We arrived to Lingira Island last night by private boat from Ripon port. The island is beautiful and so different from the mainland. There is much less tourist influence and is less developed for various reasons including lack of access to resources and stigma due to the nature of the island community's roots. We were introduced to many people on the island who remembered Eric and Claudia from last year's Edge visit and got a feel for the area. We all had dinner at SHIM with some of the community members and everyone went around and introduced themselves and welcomed us.
This morning after breakfast we visited the clinic for Youth with a Mission (YWAM) and the school in Lingira. They have to build more dormitories there because so many children from the mainland come because the students there have been scoring very well on national exams.
Then after lunch Eric began his research by surveying the area and I joined so I could do more exploring. We wandered through Katonga Village and were called over by some of the members sitting outside. They didn't speak much English and we don't speak much Lugandan so conversation was limited but still partially feasible. Many of the young children in the village had never seen a white person and were scared or enthralled (like most Ugandan children, who have one of those two reactions). Two of the women then cleared off a bench for us and asked us to sit. They were taking about us as we could discern the word "mzungu" and word seemed to spread through the village. They moved our bench then to the shade and people started bringing their children up to us to say hi or so they could see mzungu.
The women then sent a boy to bring two sodas and two packs of glucose biscuits for us. Then a young girl, no more than five years old, brought us a container of lake water, soap, and a basin for washing our hands. Knowing that the water from the lake, especially there at the edge, contains millions of parasites and diseases including E. coli, malaria, and many types of parasitic worms, it wasn't the best option before eating but we wanted to avoid being rude in this unnavigable situation. Eric did wash his hands in the water and I then pretended to when no one was directly looking. That left me to eat all the glucose biscuits along with my sugary Coke while we sat on our own the bench and the village members engaged in their separate business. We didn't know what the gesture was for or when we could politely leave so we stayed on that bench for about an hour deciding how to best handle this engulfing wave of culture. Eventually we explained we had to go watch a soccer match, thanked them and left.
Later we asked Ruthie, a woman from America who works at SHIM, if she could help us understand the situation. She explained that it was merely a hospitable gesture to guests and, as it was obvious that we were not from there, they invited us in. While these people have so little, the culture is strong in hospitality and on welcoming others.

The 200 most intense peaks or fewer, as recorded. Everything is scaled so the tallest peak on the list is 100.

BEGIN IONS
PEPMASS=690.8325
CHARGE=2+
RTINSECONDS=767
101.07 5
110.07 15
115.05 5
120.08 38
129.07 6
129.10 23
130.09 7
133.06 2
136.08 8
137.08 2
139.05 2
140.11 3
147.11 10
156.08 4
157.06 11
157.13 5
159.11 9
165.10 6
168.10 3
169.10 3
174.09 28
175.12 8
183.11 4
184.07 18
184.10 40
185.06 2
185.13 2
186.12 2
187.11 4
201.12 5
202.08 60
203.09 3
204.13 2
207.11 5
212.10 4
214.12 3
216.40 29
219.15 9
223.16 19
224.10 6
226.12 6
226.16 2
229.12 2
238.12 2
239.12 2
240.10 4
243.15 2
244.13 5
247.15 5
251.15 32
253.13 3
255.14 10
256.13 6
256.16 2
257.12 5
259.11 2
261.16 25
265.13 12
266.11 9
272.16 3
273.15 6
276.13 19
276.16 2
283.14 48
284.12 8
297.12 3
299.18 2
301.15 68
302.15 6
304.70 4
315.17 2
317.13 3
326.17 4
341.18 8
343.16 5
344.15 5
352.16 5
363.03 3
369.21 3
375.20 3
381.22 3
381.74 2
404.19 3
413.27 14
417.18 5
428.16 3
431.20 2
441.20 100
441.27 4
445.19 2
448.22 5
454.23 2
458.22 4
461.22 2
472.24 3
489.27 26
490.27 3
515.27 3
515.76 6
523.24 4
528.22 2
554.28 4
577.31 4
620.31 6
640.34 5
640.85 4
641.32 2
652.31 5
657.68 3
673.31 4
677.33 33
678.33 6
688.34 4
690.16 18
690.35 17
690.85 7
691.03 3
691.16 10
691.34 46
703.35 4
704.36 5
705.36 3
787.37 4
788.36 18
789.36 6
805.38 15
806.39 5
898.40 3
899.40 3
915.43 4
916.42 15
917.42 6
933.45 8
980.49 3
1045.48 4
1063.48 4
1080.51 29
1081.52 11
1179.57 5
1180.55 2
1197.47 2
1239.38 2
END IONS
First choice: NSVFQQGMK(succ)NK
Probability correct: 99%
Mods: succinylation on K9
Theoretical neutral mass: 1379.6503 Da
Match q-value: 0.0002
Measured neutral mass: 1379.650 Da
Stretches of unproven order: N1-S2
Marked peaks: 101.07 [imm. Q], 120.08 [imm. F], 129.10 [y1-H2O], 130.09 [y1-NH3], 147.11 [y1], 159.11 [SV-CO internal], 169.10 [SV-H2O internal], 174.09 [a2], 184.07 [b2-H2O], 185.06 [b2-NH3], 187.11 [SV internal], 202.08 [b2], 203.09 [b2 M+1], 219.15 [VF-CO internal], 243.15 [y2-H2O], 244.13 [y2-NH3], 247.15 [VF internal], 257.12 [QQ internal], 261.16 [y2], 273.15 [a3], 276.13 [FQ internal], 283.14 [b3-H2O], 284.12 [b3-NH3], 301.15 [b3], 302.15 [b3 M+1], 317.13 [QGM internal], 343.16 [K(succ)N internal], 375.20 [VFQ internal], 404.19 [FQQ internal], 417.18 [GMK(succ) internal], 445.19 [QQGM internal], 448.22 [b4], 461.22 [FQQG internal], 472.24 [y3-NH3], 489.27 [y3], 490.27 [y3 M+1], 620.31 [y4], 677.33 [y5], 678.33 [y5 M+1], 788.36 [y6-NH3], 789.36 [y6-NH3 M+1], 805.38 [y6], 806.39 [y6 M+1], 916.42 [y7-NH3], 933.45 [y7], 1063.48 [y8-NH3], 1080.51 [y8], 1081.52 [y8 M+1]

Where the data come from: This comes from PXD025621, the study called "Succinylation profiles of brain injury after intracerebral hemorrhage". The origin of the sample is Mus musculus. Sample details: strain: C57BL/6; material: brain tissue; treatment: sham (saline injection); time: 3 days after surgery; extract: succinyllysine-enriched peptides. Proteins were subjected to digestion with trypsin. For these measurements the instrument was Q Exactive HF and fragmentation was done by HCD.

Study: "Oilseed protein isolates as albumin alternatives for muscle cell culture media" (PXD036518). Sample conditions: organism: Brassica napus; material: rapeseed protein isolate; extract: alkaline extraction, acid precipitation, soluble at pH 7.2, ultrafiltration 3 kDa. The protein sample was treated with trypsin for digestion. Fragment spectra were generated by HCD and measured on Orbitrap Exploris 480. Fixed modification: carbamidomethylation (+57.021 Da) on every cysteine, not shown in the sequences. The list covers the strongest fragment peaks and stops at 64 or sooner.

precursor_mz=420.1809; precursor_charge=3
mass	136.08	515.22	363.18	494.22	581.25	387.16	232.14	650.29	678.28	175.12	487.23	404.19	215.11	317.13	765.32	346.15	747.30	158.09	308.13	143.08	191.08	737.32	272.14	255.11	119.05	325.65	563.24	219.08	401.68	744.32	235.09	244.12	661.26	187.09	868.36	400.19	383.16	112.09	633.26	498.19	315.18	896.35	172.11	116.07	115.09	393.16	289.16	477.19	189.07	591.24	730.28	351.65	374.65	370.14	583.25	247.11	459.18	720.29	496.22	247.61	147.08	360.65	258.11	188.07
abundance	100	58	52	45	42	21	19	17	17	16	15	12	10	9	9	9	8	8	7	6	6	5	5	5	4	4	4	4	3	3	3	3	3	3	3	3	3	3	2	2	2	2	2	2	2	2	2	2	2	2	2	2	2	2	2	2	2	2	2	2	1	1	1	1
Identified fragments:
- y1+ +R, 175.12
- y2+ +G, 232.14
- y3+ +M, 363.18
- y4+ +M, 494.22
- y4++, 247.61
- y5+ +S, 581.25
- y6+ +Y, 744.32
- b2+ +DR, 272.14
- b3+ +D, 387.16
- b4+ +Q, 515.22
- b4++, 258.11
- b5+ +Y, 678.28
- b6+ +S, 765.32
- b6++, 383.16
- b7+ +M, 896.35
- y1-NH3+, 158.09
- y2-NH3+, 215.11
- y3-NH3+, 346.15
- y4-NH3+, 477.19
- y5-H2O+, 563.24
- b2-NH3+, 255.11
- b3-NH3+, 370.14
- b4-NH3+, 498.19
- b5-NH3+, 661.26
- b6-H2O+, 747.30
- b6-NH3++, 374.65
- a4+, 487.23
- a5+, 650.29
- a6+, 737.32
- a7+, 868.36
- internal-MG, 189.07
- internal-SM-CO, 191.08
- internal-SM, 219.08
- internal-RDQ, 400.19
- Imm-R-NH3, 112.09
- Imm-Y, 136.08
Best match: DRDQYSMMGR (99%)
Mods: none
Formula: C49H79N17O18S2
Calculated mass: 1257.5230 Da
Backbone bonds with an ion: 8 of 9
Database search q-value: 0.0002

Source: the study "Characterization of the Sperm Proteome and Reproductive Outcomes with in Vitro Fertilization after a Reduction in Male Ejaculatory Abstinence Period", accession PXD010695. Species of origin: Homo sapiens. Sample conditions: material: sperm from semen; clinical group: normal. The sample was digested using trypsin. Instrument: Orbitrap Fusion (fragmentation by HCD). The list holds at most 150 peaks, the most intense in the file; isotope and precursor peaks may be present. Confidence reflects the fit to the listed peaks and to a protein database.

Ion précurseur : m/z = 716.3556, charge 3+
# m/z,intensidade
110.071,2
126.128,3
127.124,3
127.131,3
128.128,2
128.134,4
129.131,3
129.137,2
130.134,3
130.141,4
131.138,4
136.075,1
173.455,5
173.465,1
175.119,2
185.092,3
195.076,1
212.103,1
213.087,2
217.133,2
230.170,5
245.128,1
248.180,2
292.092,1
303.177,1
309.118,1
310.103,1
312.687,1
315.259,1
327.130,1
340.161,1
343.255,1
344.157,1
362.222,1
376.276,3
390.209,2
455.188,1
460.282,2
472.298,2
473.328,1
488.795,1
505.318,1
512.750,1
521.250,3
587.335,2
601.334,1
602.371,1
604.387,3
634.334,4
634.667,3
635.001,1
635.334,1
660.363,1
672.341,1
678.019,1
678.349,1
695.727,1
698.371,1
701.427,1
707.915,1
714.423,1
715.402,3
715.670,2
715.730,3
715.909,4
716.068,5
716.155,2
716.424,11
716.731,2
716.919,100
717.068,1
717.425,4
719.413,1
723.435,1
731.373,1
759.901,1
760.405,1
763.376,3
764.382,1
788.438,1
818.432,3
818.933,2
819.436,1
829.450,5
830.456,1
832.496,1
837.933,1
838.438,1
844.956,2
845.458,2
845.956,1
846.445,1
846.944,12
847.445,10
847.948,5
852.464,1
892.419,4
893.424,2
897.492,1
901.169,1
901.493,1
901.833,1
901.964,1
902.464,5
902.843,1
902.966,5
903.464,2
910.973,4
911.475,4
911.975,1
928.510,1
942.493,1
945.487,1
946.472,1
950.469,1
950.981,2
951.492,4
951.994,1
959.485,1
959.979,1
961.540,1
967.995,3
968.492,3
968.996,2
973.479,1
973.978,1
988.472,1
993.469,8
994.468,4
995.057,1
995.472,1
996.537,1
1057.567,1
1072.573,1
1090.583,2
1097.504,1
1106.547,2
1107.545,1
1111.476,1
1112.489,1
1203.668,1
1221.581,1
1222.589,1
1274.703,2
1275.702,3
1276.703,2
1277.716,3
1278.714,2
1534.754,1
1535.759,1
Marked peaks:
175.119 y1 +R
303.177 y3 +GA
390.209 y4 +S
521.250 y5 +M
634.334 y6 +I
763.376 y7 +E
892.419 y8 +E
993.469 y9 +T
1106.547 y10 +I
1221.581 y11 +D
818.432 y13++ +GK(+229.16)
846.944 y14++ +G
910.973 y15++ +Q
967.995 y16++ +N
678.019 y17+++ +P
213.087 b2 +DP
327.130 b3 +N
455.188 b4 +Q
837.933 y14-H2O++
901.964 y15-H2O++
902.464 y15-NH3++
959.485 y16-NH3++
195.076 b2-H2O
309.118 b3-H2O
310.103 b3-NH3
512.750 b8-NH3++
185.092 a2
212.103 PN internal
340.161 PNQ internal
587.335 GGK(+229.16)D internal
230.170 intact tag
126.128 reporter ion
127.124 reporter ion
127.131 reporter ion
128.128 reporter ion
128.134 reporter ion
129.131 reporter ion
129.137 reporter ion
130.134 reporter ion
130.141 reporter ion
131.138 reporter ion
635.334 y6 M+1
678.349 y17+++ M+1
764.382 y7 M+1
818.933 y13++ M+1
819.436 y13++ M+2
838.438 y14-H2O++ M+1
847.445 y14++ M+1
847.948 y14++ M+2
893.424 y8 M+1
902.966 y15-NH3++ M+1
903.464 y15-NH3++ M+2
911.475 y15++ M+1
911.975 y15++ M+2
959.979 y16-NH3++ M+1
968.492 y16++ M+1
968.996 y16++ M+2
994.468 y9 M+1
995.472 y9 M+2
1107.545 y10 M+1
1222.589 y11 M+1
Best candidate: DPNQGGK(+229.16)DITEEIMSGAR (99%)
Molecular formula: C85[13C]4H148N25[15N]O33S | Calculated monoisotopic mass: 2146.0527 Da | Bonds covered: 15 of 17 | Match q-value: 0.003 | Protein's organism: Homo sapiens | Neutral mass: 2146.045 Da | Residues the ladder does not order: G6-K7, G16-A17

On Wednesday we were invited to Teacher Zack's physics class at Lingira Living Hope school. Students from all around Uganda, and even one from Sudan, come to study here as it has such a fabulous reputation. Two of its students were even recently in the newspaper for having such high scores on the national exams. He was a very good teacher though I was easily lost having not taken physics since my freshman year of high school. During class, a chicken walked in the room and none of the students reacted, as it was entirely normal. After class, we brought some National Geographics inso another class, passed them out, and allowed the children to ask us questions about the articles there or America or anything else. I really connected with one student who had so many questions and kept asking me to come back and sit with her. Her heart is set on becoming a business woman and she lit up when she began talking about her favorite courses in school.
After leaving school, we climbed up the mountain on Lingira to watch the sunset over Lake Victoria, which was stunning. Now I am just looking forward to the even more beautiful sunrise from there.
On Thursday we were all invited to Pastor Waboka's (sp?) home for something to drink and something to eat. He brought us all pineapple Novidas (my new favorite, and sadly non-American soda) and his wife cooked us a wonderful meal of rice, chicken and soup. Another case in which a family with so little was so incredibly hospitable to guests.
After leaving there, Teacher Fred invited us to speak with some recipients of micro financing loans given through BISCO to individuals in Lingira Village. The successes were enormous, with one couple, who has received and successfully paid back 8 loans so far, allowing them to begin a restaurant, store, and health clinic. Each of these businesses were able to not only enable the family to provide food and health care for themselves, but also provide these services and employment for community members. This is one of many examples of successful micro loan services that have been started internally, by Ugandans who already are part of a community, and are far more successful than external or foreign aid and development projects, no matter how well informed or well meaning they may be.
This morning we are leaving the island by public boat to Jinja. We will be attending a networking conference for NGOs that focus on children with disabilities in the Kampala area. Tessa was invited by a couple who runs Spring of Hope, an NGO based in Jinja. They offered us a ride as well, which was so wonderful of them. Networking, networking, networking.